Seeing The Mark of Zorro last week was an eerie experience. That's because my daughter and I went the night of the blizzard and there was barely anyone in Times Square, let alone the theater. So it's a testament to the three energetic performers that the show was still totally engaging. In fact, my daughter liked it so much, she spent the entire weekend running around the apartment pretending to fence with chopsticks.
While this kinetic show about a masked hero who defends the poor with his sword and whip is certainly worth seeing on its own, part of what made our experience so memorable was the post-show event TXT Marks the Spot. After it ended, we got a map and a number to text, and soon we were running all over the theater, answering questions, making art and completing various challenges, all related to the show. It was super fun, kind of like a digital scavenger hunt meets theater workshop, and was free to audience members.
There will be another TXT Marks the Spot event after this Friday's performance of The Mark of Zorro as well as new editions of the game after select performances of other New Vic shows this season. Read on for my thoughts on Zorro and the scoop on TXT Marks the Spot.
Scottish theater troupe Visible Fictions is behind The Mark of Zorro and they really know how to put a story across. Since Zorro covers a lot of ground, they use narration to get through the exposition, but they're careful to keep it lively. The three performers share narrator duties and also play multiple parts, so it really keeps you on your toes. While they're careful to differentiate each character, younger kids still might be confused. Even my seven-year-old had a bit of trouble following the plot.
But the story isn't the main attraction here. It's the action and the comedy. Zorro (mostly played by Neil Thomas, although occasionally a cardboard cutout stands in) brandishes his sword, cracks his (imaginary) whip and faces off against the villains, notably corrupt soldier Esteban, played by Tim Settle, who clearly loves being the bad guy. Denise Hoey is both men's love interest, Isabella, but all three actors play lots of little parts, move the set and cardboard props around, engage in lots of slapstick humor and sight gags, and even do a bit of puppetry. Watching them multitask is almost exhausting! The whole thing has a very broad, "You must pay the rent! But I can't pay the rent!" old-time vibe, and never stands still. There's always something going on and often it's wonderfully silly.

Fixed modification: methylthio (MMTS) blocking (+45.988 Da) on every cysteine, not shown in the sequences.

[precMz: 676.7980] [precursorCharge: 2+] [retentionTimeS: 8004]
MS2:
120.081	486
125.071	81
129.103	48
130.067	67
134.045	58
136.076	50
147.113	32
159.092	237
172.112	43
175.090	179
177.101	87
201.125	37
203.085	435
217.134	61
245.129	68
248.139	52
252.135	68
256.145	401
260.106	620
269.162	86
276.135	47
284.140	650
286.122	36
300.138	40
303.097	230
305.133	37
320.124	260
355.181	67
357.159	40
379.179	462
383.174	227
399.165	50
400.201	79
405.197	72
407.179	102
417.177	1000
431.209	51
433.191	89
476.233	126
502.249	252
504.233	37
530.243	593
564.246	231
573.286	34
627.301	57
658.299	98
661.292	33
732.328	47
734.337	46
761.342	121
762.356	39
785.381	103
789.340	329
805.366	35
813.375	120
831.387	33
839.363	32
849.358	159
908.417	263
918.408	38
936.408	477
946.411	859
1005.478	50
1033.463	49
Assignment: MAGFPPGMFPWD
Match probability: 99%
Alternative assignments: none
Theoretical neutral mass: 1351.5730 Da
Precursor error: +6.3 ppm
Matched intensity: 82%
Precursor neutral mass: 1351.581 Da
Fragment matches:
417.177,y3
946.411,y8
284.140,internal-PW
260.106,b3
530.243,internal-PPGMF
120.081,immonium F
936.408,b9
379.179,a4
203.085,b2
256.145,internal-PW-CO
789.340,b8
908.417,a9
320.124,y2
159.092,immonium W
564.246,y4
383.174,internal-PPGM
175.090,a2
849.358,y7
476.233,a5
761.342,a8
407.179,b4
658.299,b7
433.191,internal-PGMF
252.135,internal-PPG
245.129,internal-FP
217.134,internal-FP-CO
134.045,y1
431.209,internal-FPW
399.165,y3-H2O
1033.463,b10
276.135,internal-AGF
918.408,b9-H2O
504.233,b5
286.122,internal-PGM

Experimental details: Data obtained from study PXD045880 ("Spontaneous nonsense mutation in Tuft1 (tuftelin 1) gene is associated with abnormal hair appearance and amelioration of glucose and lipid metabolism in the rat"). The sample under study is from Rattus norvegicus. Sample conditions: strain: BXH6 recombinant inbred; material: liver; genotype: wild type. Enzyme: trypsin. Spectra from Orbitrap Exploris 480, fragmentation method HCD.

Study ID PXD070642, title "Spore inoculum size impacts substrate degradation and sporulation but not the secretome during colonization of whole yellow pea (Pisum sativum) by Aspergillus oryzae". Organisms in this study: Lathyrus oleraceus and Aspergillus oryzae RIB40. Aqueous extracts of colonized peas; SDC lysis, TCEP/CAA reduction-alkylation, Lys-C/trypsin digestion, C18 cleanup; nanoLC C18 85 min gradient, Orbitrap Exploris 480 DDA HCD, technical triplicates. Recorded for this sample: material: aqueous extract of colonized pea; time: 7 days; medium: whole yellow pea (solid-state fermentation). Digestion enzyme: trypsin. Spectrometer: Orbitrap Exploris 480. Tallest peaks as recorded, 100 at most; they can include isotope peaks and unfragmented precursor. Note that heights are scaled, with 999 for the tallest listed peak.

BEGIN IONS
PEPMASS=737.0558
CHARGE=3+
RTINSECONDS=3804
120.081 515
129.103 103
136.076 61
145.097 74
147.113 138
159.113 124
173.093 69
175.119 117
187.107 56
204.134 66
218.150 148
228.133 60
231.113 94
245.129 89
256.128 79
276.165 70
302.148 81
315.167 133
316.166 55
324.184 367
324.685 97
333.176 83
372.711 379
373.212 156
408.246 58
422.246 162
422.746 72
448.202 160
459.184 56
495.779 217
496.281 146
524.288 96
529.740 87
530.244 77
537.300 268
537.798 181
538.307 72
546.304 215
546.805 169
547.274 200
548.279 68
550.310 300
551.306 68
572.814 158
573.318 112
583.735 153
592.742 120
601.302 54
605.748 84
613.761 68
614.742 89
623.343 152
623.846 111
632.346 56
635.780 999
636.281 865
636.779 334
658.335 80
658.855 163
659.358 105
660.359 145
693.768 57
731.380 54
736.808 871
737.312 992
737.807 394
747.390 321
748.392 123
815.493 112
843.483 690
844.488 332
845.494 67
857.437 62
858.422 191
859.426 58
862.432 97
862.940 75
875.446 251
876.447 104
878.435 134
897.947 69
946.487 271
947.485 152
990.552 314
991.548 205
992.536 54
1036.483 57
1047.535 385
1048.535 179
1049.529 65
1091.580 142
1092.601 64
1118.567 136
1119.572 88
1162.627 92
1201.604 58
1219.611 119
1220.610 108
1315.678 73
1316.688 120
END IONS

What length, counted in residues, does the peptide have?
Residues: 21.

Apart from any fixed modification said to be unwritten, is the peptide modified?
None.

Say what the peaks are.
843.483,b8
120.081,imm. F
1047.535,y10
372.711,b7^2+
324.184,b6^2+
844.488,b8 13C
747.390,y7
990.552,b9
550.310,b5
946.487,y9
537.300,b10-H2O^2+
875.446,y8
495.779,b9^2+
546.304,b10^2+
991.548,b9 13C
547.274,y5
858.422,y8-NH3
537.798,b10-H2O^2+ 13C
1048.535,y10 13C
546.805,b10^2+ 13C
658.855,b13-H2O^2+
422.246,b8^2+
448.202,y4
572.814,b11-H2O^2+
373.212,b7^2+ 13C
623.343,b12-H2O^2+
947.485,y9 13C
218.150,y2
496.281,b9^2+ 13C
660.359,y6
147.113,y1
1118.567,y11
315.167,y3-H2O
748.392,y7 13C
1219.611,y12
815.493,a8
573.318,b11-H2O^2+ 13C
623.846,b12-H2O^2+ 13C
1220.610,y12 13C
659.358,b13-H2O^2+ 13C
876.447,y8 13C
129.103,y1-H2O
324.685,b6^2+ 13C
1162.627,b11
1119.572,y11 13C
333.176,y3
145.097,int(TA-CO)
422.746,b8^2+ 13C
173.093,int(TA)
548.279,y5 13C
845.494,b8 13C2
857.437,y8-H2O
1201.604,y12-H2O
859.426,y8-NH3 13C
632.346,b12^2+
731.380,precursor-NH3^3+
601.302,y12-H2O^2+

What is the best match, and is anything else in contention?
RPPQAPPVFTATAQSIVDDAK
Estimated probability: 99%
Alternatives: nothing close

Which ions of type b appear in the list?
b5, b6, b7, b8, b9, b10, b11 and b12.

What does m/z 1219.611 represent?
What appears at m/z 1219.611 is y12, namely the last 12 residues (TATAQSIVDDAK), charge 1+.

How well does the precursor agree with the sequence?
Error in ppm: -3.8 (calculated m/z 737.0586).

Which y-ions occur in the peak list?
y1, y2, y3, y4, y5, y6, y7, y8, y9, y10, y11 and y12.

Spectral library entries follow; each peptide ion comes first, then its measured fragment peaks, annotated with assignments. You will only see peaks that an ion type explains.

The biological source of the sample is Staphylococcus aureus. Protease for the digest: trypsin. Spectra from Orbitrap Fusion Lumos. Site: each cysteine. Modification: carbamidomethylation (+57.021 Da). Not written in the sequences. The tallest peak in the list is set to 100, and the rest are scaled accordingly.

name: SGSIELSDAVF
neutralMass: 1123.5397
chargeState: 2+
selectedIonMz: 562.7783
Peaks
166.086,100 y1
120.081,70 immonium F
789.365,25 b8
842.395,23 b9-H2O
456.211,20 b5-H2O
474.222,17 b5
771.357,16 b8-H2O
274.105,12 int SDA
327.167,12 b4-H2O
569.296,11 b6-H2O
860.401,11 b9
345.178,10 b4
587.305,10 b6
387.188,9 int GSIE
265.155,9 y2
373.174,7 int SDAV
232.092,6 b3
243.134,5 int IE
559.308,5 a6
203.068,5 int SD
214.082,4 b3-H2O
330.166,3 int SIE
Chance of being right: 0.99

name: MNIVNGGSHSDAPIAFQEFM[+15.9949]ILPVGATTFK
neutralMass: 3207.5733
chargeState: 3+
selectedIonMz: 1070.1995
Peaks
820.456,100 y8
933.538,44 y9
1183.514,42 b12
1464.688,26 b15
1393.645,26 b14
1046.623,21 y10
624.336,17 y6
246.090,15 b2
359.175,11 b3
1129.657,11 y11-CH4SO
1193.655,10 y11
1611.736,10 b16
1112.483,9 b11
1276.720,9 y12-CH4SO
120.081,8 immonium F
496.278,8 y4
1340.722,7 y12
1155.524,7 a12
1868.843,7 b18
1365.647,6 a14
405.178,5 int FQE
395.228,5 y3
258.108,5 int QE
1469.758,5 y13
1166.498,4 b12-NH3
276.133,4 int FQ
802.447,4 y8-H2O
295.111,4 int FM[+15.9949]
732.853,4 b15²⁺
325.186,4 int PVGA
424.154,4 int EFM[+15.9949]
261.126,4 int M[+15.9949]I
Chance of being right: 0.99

If you're able to catch the show this Friday, February 15, you'll get an extra special treat: TXT Marks the Spot. After the performance, pull out your smartphone and your map (it should be in your program) and text the number given. That will start you on your Zorro-themed adventure throughout the theater. My daughter created an alter ego paper puppet, and then completed a series of challenges like fencing with Twizzlers. At every stop, she engaged with a New Vic arts educator and we had to answer questions via text to get to each next step. It took about half an hour and was a really fun way to end our evening. Plus she snagged a small goody bag.
TXT Marks the Spot only takes place at select performances of certain New Vic shows. You can find the upcoming schedule on the website. Each edition is tailored to the show you're seeing, so you'll never do the same one twice. Since TXT Marks the Spot is best for school-age kids, it's offered in conjunction with shows aimed at older audiences, like Zorro, which is for children ages seven and up.
I also want to give a shout out to New Vic's School Bus Fund Drive. Due to the school bus strike, lots of classes have had to cancel their trips to the theater, especially special needs schools. So the New Vic is paying for buses to get them there and hoping contributions from patrons can cover at least part of the cost. So bring a couple of extra bucks when you go to your next New Vic show to donate at the end or make a tax deductible donation online.
The Mark of Zorro is playing at the New Victory Theater through Sunday, February 24. Visit the website for the complete schedule. Tickets are $14-$38.
Find out about other great family shows playing this season in our Winter Fun Guide.